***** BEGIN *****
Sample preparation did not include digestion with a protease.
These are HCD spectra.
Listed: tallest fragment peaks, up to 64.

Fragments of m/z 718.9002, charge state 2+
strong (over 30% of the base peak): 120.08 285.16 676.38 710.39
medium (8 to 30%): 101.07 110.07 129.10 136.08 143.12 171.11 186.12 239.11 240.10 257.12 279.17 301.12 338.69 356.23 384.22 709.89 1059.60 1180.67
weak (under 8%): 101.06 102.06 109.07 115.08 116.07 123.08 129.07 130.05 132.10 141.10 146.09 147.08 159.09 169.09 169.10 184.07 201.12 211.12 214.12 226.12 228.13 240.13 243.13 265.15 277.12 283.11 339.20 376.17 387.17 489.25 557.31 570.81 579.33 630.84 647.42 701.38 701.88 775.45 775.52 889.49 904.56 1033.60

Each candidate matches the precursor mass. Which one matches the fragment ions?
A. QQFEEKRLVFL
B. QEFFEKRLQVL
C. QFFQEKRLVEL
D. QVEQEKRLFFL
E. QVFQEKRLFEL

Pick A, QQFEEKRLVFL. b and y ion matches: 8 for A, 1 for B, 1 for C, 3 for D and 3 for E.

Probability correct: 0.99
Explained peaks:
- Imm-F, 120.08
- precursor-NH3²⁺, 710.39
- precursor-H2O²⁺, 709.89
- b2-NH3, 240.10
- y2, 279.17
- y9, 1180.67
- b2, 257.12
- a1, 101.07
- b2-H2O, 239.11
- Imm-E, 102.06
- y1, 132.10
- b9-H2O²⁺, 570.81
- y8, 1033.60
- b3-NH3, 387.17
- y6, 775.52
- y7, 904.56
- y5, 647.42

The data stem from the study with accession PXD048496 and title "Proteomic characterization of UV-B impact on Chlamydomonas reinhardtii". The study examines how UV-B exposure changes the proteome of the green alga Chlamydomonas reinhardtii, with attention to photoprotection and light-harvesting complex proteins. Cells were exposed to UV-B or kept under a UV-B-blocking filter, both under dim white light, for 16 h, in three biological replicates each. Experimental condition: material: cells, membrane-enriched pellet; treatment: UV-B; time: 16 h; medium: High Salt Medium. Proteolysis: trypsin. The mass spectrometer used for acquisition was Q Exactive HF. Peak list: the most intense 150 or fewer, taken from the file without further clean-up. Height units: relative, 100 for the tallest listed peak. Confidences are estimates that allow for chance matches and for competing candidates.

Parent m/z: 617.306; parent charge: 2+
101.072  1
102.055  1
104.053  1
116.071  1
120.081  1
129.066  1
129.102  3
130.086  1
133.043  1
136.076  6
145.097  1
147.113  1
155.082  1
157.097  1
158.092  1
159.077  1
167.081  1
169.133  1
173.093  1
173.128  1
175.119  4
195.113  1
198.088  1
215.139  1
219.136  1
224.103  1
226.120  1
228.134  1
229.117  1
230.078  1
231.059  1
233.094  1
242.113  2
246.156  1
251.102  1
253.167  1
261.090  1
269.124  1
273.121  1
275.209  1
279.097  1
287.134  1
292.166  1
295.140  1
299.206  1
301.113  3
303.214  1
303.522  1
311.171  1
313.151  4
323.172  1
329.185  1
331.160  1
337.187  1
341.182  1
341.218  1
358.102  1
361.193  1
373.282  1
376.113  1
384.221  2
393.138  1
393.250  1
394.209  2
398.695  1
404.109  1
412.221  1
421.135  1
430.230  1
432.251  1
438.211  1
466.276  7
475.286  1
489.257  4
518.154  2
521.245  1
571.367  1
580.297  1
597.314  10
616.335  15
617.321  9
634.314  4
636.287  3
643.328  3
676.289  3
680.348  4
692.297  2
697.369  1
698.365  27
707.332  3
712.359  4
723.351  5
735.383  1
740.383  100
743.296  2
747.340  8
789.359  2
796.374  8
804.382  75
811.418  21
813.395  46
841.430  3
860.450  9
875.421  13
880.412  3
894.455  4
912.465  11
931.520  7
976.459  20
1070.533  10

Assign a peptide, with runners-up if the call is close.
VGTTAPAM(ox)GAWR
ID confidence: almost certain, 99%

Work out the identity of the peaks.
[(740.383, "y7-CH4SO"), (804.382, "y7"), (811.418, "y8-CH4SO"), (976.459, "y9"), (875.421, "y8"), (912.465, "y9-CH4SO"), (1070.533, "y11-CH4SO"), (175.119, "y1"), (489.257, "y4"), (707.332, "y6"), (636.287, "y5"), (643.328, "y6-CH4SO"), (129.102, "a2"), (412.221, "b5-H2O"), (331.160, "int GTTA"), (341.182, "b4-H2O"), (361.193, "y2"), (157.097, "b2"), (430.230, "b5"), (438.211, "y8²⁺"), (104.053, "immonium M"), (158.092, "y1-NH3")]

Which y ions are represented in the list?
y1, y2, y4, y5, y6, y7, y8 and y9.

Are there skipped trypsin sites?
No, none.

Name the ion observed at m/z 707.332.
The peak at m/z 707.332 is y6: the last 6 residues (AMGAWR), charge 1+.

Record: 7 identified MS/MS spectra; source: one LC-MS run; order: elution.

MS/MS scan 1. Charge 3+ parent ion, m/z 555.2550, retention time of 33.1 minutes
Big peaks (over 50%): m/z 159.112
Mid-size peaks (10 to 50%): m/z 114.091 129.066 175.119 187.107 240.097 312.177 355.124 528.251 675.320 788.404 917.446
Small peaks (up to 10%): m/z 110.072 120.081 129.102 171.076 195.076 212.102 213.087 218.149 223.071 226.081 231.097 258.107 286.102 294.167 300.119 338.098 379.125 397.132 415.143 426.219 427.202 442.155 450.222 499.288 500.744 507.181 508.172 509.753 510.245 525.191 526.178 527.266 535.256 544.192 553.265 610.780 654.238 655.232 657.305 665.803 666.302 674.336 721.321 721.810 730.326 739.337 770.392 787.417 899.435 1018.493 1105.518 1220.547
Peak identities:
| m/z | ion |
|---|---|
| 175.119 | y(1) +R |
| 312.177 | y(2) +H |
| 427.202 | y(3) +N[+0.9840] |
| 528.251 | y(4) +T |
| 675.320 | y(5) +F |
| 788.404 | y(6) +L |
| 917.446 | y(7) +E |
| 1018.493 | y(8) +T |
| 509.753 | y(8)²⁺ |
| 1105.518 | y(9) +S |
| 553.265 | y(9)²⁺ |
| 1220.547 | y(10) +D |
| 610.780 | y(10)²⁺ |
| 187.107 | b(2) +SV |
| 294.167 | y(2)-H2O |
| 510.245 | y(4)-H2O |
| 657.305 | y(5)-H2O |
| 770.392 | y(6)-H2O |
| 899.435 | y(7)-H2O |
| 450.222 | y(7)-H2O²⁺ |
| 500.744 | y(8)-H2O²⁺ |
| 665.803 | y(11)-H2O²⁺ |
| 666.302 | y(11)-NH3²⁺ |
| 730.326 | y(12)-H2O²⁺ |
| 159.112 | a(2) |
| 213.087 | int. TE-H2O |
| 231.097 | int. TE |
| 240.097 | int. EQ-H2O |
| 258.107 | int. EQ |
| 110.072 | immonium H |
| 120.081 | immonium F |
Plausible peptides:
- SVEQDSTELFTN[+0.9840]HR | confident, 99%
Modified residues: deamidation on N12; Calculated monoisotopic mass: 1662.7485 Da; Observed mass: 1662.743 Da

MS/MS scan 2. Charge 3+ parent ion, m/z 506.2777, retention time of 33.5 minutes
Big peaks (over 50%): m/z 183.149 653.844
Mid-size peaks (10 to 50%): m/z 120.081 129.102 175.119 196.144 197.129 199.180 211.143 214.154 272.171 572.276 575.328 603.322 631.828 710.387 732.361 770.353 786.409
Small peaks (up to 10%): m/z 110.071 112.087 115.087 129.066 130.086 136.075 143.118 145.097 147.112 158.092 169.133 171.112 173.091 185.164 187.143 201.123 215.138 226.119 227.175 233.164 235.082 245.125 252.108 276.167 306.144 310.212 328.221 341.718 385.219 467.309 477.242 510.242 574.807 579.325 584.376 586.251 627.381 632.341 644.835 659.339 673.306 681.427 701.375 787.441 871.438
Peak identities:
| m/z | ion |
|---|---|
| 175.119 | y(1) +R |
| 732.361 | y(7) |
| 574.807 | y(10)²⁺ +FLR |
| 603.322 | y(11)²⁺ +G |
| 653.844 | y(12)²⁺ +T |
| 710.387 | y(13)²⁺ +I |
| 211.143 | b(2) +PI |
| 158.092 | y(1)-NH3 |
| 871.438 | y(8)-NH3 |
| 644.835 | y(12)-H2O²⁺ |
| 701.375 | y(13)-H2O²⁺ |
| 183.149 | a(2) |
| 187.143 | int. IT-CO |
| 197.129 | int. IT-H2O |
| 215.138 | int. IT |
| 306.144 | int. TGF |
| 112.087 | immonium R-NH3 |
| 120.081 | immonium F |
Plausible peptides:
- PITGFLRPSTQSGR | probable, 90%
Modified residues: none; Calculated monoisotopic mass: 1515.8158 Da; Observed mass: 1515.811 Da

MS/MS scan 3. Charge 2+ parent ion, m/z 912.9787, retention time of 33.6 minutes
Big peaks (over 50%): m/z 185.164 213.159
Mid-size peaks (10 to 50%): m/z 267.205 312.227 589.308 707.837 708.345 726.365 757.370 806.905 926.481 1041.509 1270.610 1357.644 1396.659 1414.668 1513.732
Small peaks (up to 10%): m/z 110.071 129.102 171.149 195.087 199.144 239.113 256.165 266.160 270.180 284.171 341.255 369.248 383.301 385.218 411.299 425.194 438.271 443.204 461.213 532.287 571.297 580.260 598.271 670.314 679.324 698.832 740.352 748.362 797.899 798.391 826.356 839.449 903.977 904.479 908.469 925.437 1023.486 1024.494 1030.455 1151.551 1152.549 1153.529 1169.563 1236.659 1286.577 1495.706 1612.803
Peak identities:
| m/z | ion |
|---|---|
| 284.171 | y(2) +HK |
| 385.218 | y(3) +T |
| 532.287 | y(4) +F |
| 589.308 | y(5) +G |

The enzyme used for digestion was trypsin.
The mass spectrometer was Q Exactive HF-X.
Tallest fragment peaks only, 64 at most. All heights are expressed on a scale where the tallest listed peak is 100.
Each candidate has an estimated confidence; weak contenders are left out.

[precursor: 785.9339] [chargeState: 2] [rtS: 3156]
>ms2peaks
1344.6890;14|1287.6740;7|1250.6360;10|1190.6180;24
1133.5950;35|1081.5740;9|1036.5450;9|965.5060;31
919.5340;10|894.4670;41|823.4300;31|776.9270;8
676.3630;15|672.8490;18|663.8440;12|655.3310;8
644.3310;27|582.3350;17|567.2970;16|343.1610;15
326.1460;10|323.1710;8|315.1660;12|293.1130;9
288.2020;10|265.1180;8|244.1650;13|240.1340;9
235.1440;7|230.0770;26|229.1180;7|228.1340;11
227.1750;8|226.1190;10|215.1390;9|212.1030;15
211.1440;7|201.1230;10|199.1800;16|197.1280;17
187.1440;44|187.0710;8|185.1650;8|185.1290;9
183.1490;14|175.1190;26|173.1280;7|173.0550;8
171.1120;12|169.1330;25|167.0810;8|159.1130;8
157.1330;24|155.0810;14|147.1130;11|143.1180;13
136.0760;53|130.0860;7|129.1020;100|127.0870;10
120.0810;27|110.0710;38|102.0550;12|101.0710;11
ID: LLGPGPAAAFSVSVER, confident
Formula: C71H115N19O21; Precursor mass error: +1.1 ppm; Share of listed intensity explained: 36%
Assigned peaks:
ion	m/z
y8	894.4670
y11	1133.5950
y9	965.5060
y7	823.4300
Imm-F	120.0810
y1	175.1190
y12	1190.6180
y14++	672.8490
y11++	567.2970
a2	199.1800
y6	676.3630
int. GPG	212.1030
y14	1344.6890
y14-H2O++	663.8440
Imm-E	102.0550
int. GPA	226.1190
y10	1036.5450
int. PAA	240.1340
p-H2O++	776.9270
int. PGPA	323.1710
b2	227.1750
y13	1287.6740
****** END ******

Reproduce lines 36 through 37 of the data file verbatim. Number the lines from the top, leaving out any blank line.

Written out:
101.072  1
102.055  1